Allison 1000 Transmission Guide & Information

Allison 1000 transmission

The 1000 series Allison was specifically designed for heavy duty in commercial trucks. The Allison 1000 comes in either a 5 or 6-speed unit and are manufactured by Allison Transmission in Indianapolis, Indiana as well as in Baltimore, Maryland and in Erskine, Minnesota.

The 1000 series is the smallest transmission that Allison manufactures, but don’t that make you think it can’t handle abuse.  The Allison 100 is an extremely capable transmission and is highly used in Duramax powered GM trucks and even busses. 

Looking to find a new or used Allison 1000 transmission or parts for your car, truck or SUV?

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Allison 1000 Transmission Information

What Vehicles Did The Allison 1000 Come In?

black GMC Sierra sitting by the lake

  • Chevrolet Silverado
  • Chevrolet Kodiak 
  • GMC Sierra
  • GMC Topkick
  • Hummer H1
  • Chevrolet B-Series bus 

Allison 1000 Transmission Specs

Case Material: Aluminum

Horsepower Rating: 350-400 hp (in stock 5-speed trim) / 425-450 hp (In stock 6-speed trim)

Torque Rating: 620 ft lbs (5-speed) / 765 ft bls (2011+)

Weight: 330 pounds (Dry)

Fluid Capacity: 12.7 Quarts

Gear Ratios:

  • 1st Gear: 3.10:1
  • 2nd Gear: 1.81:1
  • 3rd Gear: 1.41:1
  • 4th Gear: 1.00:1
  • 5th Gear: 0.71:1
  • 6th gear: 0.61:1 (2006+)
  • Reverse: 4.49:1

Allison 1000 Transmission Fluid Type & Specs

TranSynd transmission fluid for Allison transmissions

What Type of Transmission Fluid Does An Allison 1000 Use?

The Allison 1000 can use Dexron 3 (recommended by GM), Dexron 6 (recommended by GM) or TranSynd (recommended by Allison.

This makes transmission fluid changes easy since you can get whatever fluid you need easily if using a Dexron 3 or 6. 

How Many Quarts of Transmission Fluid Does an Allison 1000 Take?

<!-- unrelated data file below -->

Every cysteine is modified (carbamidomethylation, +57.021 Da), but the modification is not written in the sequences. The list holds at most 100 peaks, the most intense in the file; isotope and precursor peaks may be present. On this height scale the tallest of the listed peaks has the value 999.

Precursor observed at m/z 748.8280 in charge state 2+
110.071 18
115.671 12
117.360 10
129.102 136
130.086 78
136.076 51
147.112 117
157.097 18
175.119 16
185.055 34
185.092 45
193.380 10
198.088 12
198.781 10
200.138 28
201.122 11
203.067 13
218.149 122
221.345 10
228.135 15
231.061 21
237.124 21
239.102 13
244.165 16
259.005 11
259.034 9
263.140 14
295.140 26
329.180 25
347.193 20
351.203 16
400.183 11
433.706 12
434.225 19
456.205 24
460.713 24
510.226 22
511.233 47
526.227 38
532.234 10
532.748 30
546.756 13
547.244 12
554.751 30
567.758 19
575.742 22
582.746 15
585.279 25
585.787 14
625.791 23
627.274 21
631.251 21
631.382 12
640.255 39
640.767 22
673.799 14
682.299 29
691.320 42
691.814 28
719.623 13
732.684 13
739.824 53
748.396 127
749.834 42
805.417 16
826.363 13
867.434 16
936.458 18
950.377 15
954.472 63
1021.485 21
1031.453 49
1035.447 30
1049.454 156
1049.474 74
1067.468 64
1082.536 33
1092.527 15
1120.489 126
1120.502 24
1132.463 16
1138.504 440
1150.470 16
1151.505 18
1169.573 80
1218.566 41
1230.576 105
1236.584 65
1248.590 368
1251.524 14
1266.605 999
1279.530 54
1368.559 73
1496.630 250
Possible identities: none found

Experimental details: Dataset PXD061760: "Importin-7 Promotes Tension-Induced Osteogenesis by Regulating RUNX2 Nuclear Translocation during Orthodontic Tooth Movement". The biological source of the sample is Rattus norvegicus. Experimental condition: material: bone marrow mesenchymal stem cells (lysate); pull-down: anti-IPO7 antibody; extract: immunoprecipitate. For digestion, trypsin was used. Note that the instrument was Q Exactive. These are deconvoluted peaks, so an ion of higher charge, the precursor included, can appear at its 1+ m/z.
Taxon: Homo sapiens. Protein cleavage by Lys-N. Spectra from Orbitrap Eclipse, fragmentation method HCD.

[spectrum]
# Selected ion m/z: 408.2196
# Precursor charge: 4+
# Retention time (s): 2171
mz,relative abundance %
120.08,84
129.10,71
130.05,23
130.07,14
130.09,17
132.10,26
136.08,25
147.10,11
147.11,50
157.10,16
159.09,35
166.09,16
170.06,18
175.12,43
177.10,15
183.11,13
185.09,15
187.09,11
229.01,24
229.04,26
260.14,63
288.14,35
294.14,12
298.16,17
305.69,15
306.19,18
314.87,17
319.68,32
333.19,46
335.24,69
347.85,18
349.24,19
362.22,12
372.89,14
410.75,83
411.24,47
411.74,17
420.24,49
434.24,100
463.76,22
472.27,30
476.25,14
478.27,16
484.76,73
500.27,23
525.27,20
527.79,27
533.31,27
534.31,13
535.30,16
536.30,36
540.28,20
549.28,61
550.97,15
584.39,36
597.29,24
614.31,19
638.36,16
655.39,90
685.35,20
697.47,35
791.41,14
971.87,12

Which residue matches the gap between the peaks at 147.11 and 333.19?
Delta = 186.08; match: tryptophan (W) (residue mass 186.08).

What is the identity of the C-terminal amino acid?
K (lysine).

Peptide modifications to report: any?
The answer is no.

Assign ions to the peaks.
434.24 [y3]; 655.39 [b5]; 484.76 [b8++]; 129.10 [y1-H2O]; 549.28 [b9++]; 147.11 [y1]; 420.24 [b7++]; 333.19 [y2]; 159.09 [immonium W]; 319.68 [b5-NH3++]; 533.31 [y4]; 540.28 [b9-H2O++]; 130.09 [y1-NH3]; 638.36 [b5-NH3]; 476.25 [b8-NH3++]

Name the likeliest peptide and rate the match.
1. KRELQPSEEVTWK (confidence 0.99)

The Allison 1000 takes Dexron 3 (Dex III), Dexron 6 (Dex VI), or TranSynd (preferred)  transmission fluid and has a 11 – 13 quart dry fill capacity including torque converter.  When dropping the transmission pan to perform a standard drain and fill transmission fluid change, you can expect to replace around 7.5  quarts of fluid assuming the stock transmission pan is being used.

If you have a deeper aftermarket transmission pan on your Allison 1000 transmission, then this quart estimate will likely be more and require you to check fluid levels as you fill and run the transmission through the gears.

  • Delivers improved gear protection.
  • Delivers extended anti-shudder durability.
  • Delivers extended clutch-friction durability.
  • Excellent corrosion and foaming resistance.
  • Excellent thermal and oxidative stability that helps to prevent deposits and oil thickening.

Allison Transmission Fluid Temperature

The ideal operating temperature of the Allison 1000 is in the 160-200 range when fully warmed up. Due to the nature of the Allison 1000, and the load it often sees based on being a heavy duty use transmission, transmission temps can easily reach 200+, especially when towing or hauling at low speeds of sitting in traffic.

While 200 degrees isn’t the ideal, it’s not the end of the world.  The Allison 1000 was designed for extreme use, so it is engineered to withstand higher than average heat.  Although it can handle it, it’s always best to keep transmission temps down, and add a transmission cooler where necessary.

Transmission Fluid Temperature Chart

Allison 1000 Transmission Filter

Allison 1000 transmission filters

Transmission filter kits for the Allison 1000  are simple, however, the Allison 1000 has 2 filters, one that a standard internal filter like most transmissions, and a secondary external spin on style filter similar to what you have on an engine. 

Allison 1000 transmission filters can come on their own with just the external filter, or as a complete kits which includes a new pan gasket, internal filter with filter seal, and external filter which will cost around $20 – $200 (which includes deep pan and extras.  The filters we recommend for your Allison 1000 are:

Allison 1000 Transmission Maintenance